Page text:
As a teenager, I wanted to be more fashionable than I had the courage to be in real life. I would hoard dresses and coats and pants and suspenders and high-lace Nikes thinking to myself, what a find! One day, I will force myself to wear them. And then they collected dust in my closet.
I would glance at them sadly, feeling guilty every time I brushed past them looking for something to wear. I didn’t have the guts to wear them out in public, and so they gradually got pushed to the back of the closet. I can’t say what was stopping me. In high school, the edgiest I got was pulling up fishnets to my navel and pairing it with ripped jeans (authentic tears, not pre-ripped) and a shirt exposing my midriff. But I hadn’t quite developed the self-esteem to wear something outside of that rigid comfort zone. I hated wearing dresses, thinking they dwarfed me into looking like a little kid because of my small frame. So my collection grew larger, and in turn, so did my sense of guilt for what I couldn’t bring myself to wear.
Often times, when it comes to clothes, we accumulate a wardrobe based on the person that we want to be, not the person that we are at the present moment. Some of us hold on to clothes that we hope we’ll lose the weight and fit into again. Some of us buy clothes that don’t suit our body type at all, but that we use as motivation to achieve the body we want. In my case, I bought clothes that I thought I could grow into. In my Napoleon complex, I was waiting for a level of puberty that never quite arrived. I clung to clingy dresses and pencil skirts, thinking that I would eventually possess the curves to pull them off. That never happened, but I kept the clothes anyway.
My advice to you is this. If you’re keeping a plethora of your clothes out of a sense of self-inflicted heavy conscience, or as a means to force yourself to achieve something (working out, losing baby weight, waiting for puberty that’s not coming, etc.), you have two options. The first is to get rid of the clothes. Every time you see them in your closet, you’re just making yourself feel inadequate. Cleanse your conscience, and realize that beating yourself up for your imagined shortcomings isn’t nearly as fun as it sounds. Keep things that make you happy when you see them, that make you happy when you wear them. The second option – wear them anyway. Look past the insecurities that might be holding you back, and say fuck it. Wear them out. In public. Out to dinner, to a party. Where people can see them. You’ve held onto them for some reason, and they deserve to be worn. Even if it’s only once. And then you can decide from there if you want to keep them.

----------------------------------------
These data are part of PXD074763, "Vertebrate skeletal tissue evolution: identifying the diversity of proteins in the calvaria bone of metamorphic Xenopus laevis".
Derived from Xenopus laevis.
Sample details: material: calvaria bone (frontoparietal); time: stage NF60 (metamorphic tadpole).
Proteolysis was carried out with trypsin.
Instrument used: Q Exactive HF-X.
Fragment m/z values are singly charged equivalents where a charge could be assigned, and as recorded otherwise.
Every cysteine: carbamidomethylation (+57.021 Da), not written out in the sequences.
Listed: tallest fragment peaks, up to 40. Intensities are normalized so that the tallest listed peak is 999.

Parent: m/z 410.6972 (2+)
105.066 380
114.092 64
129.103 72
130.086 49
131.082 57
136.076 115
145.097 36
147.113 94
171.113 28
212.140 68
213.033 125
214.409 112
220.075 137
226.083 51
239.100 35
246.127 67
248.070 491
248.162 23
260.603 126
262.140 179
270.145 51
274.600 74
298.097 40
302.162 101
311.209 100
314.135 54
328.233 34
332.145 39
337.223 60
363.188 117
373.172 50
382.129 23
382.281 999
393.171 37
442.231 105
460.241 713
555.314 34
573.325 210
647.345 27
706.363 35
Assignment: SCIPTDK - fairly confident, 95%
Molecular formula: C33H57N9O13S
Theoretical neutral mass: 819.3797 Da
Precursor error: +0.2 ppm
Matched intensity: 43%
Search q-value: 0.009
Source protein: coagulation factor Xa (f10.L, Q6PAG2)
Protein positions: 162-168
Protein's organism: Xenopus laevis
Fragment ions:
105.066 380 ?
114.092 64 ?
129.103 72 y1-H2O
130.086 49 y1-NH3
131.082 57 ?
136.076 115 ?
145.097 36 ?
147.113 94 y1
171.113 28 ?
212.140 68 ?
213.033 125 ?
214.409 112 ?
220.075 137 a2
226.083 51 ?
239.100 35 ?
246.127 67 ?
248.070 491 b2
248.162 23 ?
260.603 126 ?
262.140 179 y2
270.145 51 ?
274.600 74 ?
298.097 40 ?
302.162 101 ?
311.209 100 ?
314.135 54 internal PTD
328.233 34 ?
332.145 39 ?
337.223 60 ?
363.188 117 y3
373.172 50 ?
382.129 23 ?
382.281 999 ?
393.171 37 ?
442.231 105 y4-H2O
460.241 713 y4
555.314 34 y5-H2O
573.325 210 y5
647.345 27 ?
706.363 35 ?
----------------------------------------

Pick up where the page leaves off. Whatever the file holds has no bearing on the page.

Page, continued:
I’m a lot better now, ten years later. I have a hell of a lot more courage than I did as a scrawny sixteen year-old waiting for a fairy godmother to grant her big hips so I could look like Mad Men‘s Joan Holloway. But even still – as I was going through my wardrobe and taking inventory in order to downsize, I realized that I had more dresses than any other type of clothing. And dresses are the things I wear the least, which is silly. So this is what I did. I decided that all the items that I hadn’t worn enough were going to be worn, and they were going to get the tribute they deserved. As I’ve always loved photos and fashion, I gave them a photo shoot. That way, I could release them without guilt, and do so in a way that would preserve them and memorialize them in accordance to what I enjoy doing. I have since learned that I am never going to get rid of those blue shoes.
Here is my tribute to my wardrobe.
Photo and Perfect Composition Credits: Rebecca Tillman-Young